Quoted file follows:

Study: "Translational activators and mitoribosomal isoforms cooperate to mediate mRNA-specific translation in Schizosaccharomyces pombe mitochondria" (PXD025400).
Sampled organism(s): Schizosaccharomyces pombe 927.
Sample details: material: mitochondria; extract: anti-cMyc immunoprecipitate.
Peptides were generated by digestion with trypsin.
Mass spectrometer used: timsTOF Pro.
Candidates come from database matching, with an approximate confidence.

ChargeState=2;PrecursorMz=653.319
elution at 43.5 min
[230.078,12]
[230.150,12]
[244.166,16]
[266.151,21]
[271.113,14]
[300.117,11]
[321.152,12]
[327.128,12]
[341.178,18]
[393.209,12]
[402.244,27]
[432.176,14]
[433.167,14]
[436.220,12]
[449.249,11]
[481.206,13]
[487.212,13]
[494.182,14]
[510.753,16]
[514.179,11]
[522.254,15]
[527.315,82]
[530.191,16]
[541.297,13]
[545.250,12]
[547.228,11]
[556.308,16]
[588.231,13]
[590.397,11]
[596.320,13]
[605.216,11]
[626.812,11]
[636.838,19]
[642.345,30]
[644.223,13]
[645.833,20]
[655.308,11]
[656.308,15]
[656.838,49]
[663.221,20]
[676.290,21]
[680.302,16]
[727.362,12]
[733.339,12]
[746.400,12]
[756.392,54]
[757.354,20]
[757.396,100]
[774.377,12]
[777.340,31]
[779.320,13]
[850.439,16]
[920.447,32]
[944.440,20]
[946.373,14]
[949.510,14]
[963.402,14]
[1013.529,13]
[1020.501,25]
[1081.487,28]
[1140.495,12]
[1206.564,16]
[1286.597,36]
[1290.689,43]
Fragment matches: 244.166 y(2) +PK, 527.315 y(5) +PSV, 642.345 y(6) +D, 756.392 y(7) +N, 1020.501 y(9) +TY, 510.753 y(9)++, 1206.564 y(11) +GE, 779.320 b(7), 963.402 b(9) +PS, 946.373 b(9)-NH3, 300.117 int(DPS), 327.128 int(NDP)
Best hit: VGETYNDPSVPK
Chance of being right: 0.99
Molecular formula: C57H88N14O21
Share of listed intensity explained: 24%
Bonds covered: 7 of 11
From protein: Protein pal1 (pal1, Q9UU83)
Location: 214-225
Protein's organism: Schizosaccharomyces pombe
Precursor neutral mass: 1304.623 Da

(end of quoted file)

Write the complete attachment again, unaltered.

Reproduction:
Study: "Translational activators and mitoribosomal isoforms cooperate to mediate mRNA-specific translation in Schizosaccharomyces pombe mitochondria" (PXD025400).
Sampled organism(s): Schizosaccharomyces pombe 927.
Sample details: material: mitochondria; extract: anti-cMyc immunoprecipitate.
Peptides were generated by digestion with trypsin.
Mass spectrometer used: timsTOF Pro.
Candidates come from database matching, with an approximate confidence.

ChargeState=2;PrecursorMz=653.319
elution at 43.5 min
[230.078,12]
[230.150,12]
[244.166,16]
[266.151,21]
[271.113,14]
[300.117,11]
[321.152,12]
[327.128,12]
[341.178,18]
[393.209,12]
[402.244,27]
[432.176,14]
[433.167,14]
[436.220,12]
[449.249,11]
[481.206,13]
[487.212,13]
[494.182,14]
[510.753,16]
[514.179,11]
[522.254,15]
[527.315,82]
[530.191,16]
[541.297,13]
[545.250,12]
[547.228,11]
[556.308,16]
[588.231,13]
[590.397,11]
[596.320,13]
[605.216,11]
[626.812,11]
[636.838,19]
[642.345,30]
[644.223,13]
[645.833,20]
[655.308,11]
[656.308,15]
[656.838,49]
[663.221,20]
[676.290,21]
[680.302,16]
[727.362,12]
[733.339,12]
[746.400,12]
[756.392,54]
[757.354,20]
[757.396,100]
[774.377,12]
[777.340,31]
[779.320,13]
[850.439,16]
[920.447,32]
[944.440,20]
[946.373,14]
[949.510,14]
[963.402,14]
[1013.529,13]
[1020.501,25]
[1081.487,28]
[1140.495,12]
[1206.564,16]
[1286.597,36]
[1290.689,43]
Fragment matches: 244.166 y(2) +PK, 527.315 y(5) +PSV, 642.345 y(6) +D, 756.392 y(7) +N, 1020.501 y(9) +TY, 510.753 y(9)++, 1206.564 y(11) +GE, 779.320 b(7), 963.402 b(9) +PS, 946.373 b(9)-NH3, 300.117 int(DPS), 327.128 int(NDP)
Best hit: VGETYNDPSVPK
Chance of being right: 0.99
Molecular formula: C57H88N14O21
Share of listed intensity explained: 24%
Bonds covered: 7 of 11
From protein: Protein pal1 (pal1, Q9UU83)
Location: 214-225
Protein's organism: Schizosaccharomyces pombe
Precursor neutral mass: 1304.623 Da